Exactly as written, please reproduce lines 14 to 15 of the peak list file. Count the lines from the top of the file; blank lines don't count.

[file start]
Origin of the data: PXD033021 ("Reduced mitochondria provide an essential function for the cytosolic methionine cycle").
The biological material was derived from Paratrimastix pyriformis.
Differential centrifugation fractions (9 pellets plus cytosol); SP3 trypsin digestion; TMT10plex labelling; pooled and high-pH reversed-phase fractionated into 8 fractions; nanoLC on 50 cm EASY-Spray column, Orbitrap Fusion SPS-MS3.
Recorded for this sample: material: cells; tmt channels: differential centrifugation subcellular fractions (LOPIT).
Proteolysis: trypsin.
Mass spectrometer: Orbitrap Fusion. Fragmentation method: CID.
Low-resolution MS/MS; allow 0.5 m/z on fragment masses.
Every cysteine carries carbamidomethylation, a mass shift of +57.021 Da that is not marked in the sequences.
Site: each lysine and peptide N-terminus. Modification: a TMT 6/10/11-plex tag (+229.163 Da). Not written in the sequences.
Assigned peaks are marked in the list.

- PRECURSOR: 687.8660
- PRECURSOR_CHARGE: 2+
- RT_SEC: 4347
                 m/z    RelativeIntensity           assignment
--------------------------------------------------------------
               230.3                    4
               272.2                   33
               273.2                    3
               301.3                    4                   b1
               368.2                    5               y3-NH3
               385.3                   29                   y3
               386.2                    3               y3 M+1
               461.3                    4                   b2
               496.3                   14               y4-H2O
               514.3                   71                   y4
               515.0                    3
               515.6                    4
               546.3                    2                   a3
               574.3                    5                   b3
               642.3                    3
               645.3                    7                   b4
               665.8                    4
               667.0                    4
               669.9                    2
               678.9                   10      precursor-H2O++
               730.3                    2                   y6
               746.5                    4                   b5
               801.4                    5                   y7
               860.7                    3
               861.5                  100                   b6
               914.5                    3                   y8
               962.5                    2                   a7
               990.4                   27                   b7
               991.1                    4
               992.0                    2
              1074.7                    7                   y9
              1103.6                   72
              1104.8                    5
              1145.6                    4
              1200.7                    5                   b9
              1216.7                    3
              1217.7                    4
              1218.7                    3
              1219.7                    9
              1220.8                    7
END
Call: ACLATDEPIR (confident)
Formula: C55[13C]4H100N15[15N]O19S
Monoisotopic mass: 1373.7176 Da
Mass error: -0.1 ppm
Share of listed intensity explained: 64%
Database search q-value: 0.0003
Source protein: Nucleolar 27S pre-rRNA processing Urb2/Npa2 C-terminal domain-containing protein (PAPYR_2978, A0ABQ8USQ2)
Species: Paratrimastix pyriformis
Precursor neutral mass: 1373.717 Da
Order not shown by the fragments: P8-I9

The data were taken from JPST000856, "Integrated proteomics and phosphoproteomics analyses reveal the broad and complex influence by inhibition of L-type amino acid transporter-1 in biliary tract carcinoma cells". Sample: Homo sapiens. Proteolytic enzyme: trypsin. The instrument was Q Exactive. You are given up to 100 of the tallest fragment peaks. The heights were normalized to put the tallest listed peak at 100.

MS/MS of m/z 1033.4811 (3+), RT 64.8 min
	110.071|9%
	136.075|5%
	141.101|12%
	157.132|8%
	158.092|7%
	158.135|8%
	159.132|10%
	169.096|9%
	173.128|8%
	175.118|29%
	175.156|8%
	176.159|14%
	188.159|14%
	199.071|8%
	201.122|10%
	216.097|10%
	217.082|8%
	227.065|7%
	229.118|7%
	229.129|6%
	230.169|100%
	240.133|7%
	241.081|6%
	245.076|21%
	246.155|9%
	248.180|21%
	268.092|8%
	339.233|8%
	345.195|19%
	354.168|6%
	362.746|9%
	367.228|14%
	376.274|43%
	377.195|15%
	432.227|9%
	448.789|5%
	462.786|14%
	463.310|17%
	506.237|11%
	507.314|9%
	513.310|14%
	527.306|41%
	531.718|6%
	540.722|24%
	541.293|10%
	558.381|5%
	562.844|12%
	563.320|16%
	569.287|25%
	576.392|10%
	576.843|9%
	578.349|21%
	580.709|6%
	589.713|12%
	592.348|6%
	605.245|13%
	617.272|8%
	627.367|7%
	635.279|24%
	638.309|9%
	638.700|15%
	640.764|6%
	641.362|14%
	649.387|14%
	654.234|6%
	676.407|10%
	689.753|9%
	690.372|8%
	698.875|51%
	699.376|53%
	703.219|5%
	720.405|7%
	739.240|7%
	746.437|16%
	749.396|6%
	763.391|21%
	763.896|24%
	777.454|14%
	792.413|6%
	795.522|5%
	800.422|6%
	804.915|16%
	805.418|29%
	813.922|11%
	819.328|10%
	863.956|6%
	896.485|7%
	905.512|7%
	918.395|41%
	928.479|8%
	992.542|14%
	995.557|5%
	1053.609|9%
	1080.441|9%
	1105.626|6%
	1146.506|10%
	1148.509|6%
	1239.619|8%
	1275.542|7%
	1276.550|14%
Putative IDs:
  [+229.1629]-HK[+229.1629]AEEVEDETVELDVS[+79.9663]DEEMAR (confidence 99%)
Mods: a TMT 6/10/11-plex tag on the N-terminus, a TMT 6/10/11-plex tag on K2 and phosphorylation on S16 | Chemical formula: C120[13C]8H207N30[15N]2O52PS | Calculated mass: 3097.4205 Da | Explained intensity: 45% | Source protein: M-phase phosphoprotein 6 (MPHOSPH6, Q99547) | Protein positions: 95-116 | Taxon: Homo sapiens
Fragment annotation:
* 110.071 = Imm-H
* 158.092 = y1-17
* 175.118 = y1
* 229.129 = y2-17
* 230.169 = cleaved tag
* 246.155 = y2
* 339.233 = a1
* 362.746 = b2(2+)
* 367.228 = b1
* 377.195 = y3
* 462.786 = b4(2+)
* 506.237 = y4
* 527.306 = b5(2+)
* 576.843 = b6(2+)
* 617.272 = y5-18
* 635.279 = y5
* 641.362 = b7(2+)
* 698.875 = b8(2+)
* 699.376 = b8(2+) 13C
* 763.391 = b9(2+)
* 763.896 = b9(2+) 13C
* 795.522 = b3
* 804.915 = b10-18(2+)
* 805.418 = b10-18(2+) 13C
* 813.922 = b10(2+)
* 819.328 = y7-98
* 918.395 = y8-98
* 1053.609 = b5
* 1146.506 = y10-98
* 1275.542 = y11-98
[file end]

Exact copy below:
                 m/z    RelativeIntensity           assignment
--------------------------------------------------------------